Sometimes early students of writing will think they are turning in a story, when what they've written is a nice description of a human experience. They often refer to these as "slice-of-life" stories. Describing a human experience can certainly lead a writer into a good, full short story, but the human experience must be layered and rich and textured and have a happening at its core. One can't, for instance, just describe what he/she had for breakfast and call it a story, even though eating breakfast is a human experience.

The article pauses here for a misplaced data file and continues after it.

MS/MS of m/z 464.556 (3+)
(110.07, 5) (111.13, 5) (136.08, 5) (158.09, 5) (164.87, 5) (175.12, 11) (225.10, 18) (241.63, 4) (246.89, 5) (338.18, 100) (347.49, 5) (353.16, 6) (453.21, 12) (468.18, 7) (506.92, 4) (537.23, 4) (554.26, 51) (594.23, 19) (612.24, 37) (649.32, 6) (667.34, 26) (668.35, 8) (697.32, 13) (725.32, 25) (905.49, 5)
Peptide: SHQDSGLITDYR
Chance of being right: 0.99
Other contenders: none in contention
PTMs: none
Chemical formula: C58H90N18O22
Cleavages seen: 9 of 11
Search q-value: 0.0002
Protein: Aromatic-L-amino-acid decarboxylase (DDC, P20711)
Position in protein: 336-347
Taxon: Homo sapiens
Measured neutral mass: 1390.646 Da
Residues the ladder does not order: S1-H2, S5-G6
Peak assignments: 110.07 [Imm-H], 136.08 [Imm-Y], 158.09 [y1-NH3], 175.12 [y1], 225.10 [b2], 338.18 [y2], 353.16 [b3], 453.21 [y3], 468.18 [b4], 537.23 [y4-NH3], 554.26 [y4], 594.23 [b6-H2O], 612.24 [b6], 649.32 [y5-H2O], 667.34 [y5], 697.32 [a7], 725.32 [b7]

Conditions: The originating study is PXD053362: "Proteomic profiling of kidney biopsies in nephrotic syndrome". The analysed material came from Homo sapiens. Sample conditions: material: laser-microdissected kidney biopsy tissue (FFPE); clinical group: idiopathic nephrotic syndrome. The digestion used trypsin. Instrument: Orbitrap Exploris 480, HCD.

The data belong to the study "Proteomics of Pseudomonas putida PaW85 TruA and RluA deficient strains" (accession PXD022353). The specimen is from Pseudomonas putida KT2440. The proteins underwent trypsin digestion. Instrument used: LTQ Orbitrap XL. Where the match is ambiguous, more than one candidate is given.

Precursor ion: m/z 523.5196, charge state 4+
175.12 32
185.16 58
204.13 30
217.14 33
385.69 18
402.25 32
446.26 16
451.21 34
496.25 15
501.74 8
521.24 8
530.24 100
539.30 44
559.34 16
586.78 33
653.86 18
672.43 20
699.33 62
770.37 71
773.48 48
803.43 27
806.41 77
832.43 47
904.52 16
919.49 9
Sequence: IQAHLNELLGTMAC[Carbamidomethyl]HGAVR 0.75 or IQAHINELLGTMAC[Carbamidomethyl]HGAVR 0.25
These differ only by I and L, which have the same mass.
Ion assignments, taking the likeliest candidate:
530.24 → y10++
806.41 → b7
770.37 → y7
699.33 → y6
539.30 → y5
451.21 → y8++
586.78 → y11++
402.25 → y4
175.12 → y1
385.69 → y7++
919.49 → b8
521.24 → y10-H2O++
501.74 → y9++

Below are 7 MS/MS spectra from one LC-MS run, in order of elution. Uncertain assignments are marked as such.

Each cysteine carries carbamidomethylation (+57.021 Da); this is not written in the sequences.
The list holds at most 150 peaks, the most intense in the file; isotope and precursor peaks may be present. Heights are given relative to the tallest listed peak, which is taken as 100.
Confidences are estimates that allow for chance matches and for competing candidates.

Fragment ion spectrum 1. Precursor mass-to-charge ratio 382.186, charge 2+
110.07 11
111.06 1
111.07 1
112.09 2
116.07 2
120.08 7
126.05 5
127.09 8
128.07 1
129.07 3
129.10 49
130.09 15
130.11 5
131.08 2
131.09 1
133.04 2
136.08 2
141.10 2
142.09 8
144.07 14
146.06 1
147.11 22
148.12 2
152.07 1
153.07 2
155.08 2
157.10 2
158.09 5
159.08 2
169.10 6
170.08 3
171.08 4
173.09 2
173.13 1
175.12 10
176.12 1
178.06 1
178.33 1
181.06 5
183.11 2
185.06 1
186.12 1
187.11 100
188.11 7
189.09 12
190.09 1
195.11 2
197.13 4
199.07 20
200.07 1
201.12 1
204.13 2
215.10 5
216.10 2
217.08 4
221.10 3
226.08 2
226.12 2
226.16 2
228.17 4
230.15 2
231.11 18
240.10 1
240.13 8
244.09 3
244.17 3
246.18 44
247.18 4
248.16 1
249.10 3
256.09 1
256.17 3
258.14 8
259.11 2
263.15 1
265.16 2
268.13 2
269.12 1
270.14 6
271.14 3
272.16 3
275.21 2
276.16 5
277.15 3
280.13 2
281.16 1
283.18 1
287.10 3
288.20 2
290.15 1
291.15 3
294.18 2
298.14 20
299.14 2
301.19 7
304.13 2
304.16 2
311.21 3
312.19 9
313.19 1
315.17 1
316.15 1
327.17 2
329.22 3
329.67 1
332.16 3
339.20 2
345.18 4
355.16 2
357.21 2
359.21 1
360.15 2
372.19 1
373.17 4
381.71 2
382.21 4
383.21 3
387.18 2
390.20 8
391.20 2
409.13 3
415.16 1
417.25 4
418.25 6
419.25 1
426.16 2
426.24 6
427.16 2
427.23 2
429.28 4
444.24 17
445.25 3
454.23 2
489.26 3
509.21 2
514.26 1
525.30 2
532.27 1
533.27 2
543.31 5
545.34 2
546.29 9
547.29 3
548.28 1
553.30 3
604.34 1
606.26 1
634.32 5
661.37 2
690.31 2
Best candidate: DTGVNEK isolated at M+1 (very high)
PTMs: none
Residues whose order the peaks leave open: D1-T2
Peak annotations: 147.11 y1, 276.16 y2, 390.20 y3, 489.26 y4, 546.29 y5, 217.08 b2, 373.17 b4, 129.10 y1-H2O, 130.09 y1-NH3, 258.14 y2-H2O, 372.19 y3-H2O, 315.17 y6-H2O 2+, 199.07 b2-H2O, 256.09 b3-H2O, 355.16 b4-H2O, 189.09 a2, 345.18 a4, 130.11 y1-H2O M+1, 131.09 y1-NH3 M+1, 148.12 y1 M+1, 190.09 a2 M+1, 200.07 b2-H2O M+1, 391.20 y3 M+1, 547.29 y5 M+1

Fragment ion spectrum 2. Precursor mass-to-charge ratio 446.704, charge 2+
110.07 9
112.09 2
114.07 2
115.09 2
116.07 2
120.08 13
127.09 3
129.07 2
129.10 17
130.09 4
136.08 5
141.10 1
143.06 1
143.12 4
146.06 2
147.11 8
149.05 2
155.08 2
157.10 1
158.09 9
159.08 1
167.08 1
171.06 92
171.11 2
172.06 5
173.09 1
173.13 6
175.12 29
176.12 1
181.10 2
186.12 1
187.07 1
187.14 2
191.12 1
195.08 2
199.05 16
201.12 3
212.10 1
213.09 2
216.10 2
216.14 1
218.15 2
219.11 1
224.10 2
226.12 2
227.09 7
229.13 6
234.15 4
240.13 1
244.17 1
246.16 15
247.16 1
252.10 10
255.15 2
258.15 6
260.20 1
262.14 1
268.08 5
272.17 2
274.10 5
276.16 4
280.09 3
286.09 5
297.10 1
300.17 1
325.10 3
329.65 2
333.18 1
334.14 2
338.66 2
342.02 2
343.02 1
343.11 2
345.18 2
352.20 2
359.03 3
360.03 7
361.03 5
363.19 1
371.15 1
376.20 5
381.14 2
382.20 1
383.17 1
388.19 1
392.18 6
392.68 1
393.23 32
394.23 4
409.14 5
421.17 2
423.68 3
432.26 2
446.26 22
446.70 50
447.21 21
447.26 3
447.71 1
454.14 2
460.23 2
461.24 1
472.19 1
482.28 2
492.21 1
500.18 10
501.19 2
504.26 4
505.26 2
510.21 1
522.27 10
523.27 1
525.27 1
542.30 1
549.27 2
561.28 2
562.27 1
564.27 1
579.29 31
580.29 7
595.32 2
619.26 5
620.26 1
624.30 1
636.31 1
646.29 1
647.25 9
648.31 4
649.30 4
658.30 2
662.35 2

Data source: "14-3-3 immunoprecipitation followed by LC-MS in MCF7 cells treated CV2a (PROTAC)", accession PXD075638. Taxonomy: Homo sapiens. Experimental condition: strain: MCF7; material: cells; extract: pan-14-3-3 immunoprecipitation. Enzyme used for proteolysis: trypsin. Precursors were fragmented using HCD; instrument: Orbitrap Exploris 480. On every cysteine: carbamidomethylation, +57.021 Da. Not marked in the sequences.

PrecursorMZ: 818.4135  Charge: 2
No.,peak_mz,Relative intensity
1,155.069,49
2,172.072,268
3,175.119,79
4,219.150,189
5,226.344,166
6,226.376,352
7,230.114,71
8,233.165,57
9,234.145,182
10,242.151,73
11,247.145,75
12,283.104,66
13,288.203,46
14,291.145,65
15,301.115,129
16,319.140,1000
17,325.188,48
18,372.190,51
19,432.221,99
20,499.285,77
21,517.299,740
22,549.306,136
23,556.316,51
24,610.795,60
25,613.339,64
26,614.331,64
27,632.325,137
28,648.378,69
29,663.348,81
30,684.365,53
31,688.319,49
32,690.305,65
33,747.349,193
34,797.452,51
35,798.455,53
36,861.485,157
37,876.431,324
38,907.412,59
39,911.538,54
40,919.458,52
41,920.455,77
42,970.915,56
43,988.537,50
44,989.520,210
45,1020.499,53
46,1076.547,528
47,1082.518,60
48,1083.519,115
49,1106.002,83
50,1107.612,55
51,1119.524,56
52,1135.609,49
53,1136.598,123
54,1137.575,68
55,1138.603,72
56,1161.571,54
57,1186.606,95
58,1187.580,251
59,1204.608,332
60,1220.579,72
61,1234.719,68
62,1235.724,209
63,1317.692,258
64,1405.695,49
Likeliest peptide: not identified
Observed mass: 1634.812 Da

What all stories must have is a central happening. If nothing really happens, then you don't have a short story. I often see this in workshop with early attempts at fiction. There will be some lovely and detailed description, or something that reads like a well-written journal entry. It's all fine, and students will compliment the writing, as they should, but I have to eventually pose the question, "What happened in this story?" If everyone looks stumped, or comes up with all different answers to that question, then there really was no clear central happening, which means what the student has written is not yet a story. This may sound overly simplistic, but you would be surprised how many early attempts at short-story writing lack the key ingredient of a happening. My favorite definition of a short story is also the shortest one I've ever heard: Something happens.